The invisible story

A story I wrote last week titled Cultural Upheaval is still getting comments. The story focuses on the resignation of the president, Robin Hu, who said he left because the chamber is too political, the books are kept poorly and they aren’t doing enough to embrace different cultures, particularly the Asian community.

The resistance communities have to changing demographics is a story I want to do, but it’s easier said than done. While there are plenty of people who make anonymous comments about the change or say racist comments under their breaths, no one will go on the record to talk about the issue. Here’s just a blurb of one comment I received this weekend:

“It is sad to live in a place where you can’t even have a simple conversation with your neighbor because they do not know the English language. It is also sad when you drive in a parking lot that has arrows and people are driving the wrong way because they don’t either understand what the arrows are for.”

In Rosemead, every time I write in stories the “council minority” when I refer to Councilmembers Gary Taylor and Margaret Clark, it does not just refer to how they are outnumbered by Councilmembers John Tran, John Nunez and Polly Low.

No, Clark and Taylor truly represent the minority race in Rosemead. But I can tell by the off-the-cuff remarks and the anonymous comments that there is resistance or denial to these changes. So will we see that story? Not until someone is willing to talk on the record. And what would that story say? If done right, it would tell the story of changing demographics, resistance to change, how minorities are becoming empowered and how the old majority feels slighted. And I can’t think of a better example a community that is dealing with this change than in Rosemead, as symbolized by the council members: two caucasian council members.

  • Anonymous

    You’ve got something wrong in your fourth and fifth paragraphs. I think where you write “majority,” it should say “minority.” Otherwise, the paragraphs don’t make any sense.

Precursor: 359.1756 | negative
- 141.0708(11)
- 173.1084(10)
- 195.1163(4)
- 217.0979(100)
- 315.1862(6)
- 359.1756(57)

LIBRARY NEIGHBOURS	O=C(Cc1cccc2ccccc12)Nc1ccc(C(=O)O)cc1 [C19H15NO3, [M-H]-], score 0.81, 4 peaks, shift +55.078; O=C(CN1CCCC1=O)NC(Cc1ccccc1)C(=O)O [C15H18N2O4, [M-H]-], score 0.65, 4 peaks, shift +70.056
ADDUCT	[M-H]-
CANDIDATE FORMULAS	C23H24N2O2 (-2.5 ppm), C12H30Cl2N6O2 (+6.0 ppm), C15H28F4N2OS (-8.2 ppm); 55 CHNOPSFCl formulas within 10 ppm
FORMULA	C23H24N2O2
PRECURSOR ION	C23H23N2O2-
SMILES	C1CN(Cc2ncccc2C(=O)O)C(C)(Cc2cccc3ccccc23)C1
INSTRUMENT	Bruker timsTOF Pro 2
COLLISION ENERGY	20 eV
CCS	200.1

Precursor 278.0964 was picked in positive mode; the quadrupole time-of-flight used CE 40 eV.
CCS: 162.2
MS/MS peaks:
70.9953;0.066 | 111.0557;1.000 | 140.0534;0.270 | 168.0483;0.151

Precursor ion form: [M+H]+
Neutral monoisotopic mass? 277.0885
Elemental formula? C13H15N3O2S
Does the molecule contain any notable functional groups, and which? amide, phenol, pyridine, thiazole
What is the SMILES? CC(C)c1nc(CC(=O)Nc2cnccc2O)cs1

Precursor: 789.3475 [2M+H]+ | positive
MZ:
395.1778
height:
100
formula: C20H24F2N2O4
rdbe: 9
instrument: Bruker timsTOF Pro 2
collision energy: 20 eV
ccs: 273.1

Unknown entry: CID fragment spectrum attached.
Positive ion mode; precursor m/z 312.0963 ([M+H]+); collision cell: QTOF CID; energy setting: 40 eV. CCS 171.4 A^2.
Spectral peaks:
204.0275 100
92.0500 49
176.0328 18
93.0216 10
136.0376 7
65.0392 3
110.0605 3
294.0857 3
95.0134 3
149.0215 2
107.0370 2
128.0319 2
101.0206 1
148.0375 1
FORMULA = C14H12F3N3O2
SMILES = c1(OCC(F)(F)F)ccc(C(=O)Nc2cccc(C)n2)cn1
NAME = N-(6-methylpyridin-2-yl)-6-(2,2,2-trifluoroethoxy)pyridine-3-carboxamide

Somewhat off-topic, I think your quoted blurb illustrates a tendancy for some people to attribute behavior to race when it may or may not be relevant. For example, a few years back, I was talking to a conservative white, middle aged man. He was complaining about shopping carts and how it was all the Asians that were leaving the carts in the neighborhood, and said it was because Asians didn’t value private property as much as Whites.

    And I thought, “No, it’s because many poor people don’t have cars, so they need to use shopping carts to get their groceries home.”

    If he lived in a poor white neighborhood with poor white people shopping at a Ralph’s, it would be mostly white people taking shopping carts home. But because he lived in an area with a large, poor, Asian population shopping at Asian food markets, he saw Asians taking shopping carts home.

    But the behavior he observed had (in my opinion) very little to do with race and a great deal to do with poverty.

  • Anonymous

    OK,it’s fixed, now.

  • The Truth

    Sad but true. There should be no race issue, but the voter demographic has change, but it goes not mean that a councilmember needs to be of that rase to be effective. That is opposite of what this country is about.
    I am positive that all councilmembers will push their agendas, some just have a better path and some will use race.

    More importantly, who has the best interests of the residents of Rosemead? Who is in it for the development kick-backs?